“Dry needling is just another name for acupuncture. It’s been relabeled,” said Jason Sargis, president of the New Jersey Association of Acupuncture and Oriental Medicine, noting that by using a different term, PTs are in fact providing treatments outside the scope of their practice. With the legislation, the state is “actually lowering the standards, and that’s going to present a risk to the public,” he added.
But physical therapists insist there is a difference in how the needles are used and they stress that, with proper education, they should also be able to provide this popular therapy — especially given the growing need for nonaddictive pain treatment. For close to a decade they have been pushing state officials to change the regulations and allow them to use dry needling, after receiving certain training.
“We look at acupuncture as a profession and dry needling as a technique,” said Daniel Klim, who heads the American Physical Therapy Association of New Jersey. “The association supports this (expansion bill) because it is an additional tool in the physical therapy toolkit,” he said.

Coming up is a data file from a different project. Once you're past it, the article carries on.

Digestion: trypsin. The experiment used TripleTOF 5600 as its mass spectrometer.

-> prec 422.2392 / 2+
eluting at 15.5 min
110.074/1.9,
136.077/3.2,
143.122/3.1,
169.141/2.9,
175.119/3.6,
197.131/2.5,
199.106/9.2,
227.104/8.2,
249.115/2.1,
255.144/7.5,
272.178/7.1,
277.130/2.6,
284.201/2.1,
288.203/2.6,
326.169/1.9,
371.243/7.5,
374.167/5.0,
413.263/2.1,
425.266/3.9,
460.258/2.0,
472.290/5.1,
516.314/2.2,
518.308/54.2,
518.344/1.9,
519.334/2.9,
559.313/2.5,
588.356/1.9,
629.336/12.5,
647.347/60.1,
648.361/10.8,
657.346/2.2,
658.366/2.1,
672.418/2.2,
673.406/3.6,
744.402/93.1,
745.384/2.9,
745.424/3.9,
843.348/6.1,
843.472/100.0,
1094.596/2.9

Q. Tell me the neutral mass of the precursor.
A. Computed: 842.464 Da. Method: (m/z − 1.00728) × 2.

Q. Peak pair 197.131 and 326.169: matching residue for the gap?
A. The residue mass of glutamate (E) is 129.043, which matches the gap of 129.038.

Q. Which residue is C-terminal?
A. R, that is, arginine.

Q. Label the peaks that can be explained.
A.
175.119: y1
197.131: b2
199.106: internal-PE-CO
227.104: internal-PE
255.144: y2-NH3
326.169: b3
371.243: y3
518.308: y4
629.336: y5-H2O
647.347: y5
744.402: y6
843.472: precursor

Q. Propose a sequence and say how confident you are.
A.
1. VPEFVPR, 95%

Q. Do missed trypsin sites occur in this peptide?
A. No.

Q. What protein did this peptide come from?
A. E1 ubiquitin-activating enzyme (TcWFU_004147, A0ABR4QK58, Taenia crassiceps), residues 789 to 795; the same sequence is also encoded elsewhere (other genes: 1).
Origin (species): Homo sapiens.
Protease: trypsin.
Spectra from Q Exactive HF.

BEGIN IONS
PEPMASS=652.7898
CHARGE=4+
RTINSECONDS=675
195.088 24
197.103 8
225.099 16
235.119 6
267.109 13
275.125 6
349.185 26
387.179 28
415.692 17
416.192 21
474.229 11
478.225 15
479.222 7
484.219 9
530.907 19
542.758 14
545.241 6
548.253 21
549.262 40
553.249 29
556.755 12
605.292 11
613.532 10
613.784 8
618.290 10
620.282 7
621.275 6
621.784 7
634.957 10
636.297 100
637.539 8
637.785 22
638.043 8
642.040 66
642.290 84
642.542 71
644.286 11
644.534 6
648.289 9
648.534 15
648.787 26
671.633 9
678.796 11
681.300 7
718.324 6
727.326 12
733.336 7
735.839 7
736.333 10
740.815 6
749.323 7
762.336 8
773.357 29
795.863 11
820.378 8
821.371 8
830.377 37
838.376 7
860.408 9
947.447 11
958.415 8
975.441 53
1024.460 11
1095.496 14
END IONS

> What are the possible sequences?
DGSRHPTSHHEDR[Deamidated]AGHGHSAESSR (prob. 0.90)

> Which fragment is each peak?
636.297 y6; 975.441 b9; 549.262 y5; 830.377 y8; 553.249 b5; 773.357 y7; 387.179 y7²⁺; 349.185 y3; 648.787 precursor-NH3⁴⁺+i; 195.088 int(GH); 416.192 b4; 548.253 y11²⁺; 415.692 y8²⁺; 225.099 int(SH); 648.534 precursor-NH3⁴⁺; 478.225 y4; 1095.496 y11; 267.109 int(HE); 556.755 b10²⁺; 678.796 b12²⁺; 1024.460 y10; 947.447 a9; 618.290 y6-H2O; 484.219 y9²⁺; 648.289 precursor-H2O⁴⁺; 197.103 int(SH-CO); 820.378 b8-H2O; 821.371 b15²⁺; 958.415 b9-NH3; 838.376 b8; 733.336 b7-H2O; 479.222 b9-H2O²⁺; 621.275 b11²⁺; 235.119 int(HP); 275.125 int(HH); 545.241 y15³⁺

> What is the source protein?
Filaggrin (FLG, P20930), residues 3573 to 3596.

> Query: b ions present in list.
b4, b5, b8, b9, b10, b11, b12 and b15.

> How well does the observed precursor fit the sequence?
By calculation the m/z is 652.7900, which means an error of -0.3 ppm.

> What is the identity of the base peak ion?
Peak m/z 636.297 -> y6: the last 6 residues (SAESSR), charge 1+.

In fact, several hundred of the roughly 11,000 PTs in New Jersey offered dry needling for years, some dating back to 2008. But this, after the state Attorney General found that the technique was outside the scope of practice for physical therapists here. The state’s more than 1,000 licensed acupuncturists could still offer the procedure, but some PT patients told the committee they have been suffering without treatment ever since.
“I teared up. I could not believe someone would take away this miracle,” recalled Patti Heffner, a nurse who benefited from dry needling in her battle against chronic pain, when she learned of the AG’s ruling. “I cannot stress enough how much this technique matters. It works.”
(Acupuncturists suggested to the committee this period of unregulated dry needling by physical therapists could have been dangerous to patients, although PTs note there were no complaints filed with state officials. “It was the Wild West, for lack of a better term,” said Paul Bent, the lobbyist for the acupuncture association.)